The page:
Had mine handed back today after a new ECM, now runs like a dog! Fuelling issues right throughout the Rev range and at any gear, bike sags and jerks. In fact the only time it doesn't is under brisk acceleration. As soon as you throttle off or try to hold at constant revs, which is typically at the throttle on / throttle off point, fuel transport time lag makes it impossible to ride properly.
Don't put to much faith in the new ECM, check out TPS and after market fuel controllers as well.
Me I'm dumping the bike as a lemon and looking into alternate brands, after I given Suzuki GB a dressing down.
You can't answer this, but I wonder what tests the shop did in replacing the ECU other than the obvious of pulling the plugs out and sticking them back in the new ECU unit? Bet nothing from how your bike is reacting to the change.
I have searched my Gladius W/Manual for this task, but there is nothing listed. I have read all the too and throw of throttle maintenance and repairs, and the common ending is in 'resetting the ISC Learned Value".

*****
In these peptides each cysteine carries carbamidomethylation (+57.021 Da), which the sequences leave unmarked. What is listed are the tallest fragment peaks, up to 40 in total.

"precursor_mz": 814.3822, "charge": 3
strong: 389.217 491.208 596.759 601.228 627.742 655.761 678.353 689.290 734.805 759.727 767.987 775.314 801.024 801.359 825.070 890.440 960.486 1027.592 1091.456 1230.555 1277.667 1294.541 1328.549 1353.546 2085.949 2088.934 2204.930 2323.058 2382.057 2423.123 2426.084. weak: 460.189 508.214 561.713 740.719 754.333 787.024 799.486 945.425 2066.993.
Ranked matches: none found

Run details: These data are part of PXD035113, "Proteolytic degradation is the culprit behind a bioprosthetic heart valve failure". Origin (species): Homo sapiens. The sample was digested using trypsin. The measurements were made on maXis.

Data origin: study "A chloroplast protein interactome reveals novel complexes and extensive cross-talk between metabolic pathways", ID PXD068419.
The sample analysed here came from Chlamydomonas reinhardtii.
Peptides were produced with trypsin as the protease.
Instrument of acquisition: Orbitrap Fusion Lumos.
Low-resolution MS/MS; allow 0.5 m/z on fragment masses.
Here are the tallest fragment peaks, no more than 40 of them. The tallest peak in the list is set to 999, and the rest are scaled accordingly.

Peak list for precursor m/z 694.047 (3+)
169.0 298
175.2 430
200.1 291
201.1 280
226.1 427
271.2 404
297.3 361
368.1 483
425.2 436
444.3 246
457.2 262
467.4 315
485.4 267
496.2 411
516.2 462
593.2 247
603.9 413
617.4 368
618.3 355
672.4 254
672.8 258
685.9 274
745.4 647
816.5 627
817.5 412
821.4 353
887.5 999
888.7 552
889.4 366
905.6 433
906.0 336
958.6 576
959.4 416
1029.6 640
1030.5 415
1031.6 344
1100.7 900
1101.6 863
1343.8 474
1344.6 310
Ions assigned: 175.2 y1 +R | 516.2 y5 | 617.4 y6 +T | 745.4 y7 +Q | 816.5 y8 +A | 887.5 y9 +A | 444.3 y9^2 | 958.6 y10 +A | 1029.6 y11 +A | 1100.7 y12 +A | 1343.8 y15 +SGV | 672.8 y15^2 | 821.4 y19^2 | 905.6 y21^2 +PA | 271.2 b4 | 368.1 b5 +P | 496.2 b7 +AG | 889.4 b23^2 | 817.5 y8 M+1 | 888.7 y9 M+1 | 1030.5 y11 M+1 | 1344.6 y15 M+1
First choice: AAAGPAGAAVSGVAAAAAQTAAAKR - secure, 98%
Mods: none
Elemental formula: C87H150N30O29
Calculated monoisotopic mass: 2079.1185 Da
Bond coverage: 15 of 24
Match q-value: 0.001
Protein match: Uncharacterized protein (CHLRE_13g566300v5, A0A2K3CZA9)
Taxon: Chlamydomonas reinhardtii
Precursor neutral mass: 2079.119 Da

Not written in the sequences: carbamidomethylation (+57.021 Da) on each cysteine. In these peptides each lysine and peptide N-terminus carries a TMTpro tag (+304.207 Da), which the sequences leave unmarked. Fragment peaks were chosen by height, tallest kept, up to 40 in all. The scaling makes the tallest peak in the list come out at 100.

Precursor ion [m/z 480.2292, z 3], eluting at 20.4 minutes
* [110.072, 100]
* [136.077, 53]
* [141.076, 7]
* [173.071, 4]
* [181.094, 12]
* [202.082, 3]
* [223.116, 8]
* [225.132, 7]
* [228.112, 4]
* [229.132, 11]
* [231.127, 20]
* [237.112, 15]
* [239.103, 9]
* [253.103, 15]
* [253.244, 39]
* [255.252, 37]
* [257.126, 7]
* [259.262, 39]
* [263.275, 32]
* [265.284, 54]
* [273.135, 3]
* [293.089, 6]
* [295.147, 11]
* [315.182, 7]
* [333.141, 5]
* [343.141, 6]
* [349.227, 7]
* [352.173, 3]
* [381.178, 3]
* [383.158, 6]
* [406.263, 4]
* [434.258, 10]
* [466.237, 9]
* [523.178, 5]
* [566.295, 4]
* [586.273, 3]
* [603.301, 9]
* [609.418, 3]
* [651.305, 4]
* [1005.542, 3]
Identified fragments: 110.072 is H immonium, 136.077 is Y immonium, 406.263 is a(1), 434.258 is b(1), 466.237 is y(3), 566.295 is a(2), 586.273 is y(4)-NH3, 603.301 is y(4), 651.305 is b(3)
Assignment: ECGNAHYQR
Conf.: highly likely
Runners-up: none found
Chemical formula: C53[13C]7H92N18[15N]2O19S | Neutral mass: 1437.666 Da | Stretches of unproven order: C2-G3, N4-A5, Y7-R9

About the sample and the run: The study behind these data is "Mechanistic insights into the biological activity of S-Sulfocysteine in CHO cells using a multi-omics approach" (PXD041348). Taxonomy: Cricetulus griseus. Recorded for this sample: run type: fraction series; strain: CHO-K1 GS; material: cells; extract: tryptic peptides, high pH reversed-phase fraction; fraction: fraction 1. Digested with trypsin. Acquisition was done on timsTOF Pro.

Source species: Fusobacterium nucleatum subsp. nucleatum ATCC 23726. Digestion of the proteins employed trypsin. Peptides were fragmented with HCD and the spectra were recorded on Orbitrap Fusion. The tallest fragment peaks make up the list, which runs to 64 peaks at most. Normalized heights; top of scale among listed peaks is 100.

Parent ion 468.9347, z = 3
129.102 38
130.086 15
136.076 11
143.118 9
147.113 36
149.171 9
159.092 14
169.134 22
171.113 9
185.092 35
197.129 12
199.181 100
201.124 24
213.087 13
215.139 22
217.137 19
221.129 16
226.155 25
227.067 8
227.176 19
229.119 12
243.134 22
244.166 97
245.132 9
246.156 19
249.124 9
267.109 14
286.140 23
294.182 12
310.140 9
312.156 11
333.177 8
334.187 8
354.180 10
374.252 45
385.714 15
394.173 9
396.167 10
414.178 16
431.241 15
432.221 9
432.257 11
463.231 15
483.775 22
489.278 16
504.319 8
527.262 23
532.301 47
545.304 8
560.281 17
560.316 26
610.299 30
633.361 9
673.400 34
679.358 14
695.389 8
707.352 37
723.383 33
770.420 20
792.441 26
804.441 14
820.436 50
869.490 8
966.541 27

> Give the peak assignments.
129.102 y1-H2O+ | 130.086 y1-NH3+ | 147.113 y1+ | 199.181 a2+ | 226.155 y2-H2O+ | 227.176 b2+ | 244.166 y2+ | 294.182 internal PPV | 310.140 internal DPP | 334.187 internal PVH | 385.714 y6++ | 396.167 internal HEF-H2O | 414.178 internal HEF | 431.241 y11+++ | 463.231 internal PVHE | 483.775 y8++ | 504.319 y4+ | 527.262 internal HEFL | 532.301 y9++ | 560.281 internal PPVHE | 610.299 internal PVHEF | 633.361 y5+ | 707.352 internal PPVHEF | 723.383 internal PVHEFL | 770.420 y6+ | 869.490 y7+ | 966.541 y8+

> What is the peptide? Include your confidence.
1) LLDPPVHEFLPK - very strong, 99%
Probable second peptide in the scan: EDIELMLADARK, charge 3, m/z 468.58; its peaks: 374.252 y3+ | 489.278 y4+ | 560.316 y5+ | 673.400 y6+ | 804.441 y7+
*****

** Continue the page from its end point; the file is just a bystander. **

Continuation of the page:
ISC is Idle Speed Control.
As the secondary butterfly in the throttle body is closed when the bike is coasting or parked with the engine running, the ECU's STVA driven top butterfly (Suzi calls a butterfly a Valve) no air can get into the motor and the motor would stop.
But there is an air entry route around the Closed butterfly through a cut out in the butterflies spindle (the spindle is D shaped).
With the Suzuki or Heathtech etc tool, this value and 2 other throttle body learned values need to be reset to a 'learned value' in the ECU's memory and presumably has an influence of the air mixture mapping.
I am purely speculating (I am not a Bike Mech.) that that your new ECU has no useful value or some random value. I would assume the Factory flushes old test results and would load good values for the bike to run, but I wonder if they are spot on enough for you particular bike without fine tuning via the Service Tool.
Of course, the new ECU could just be stuffed too or the Battery terminals were left loose.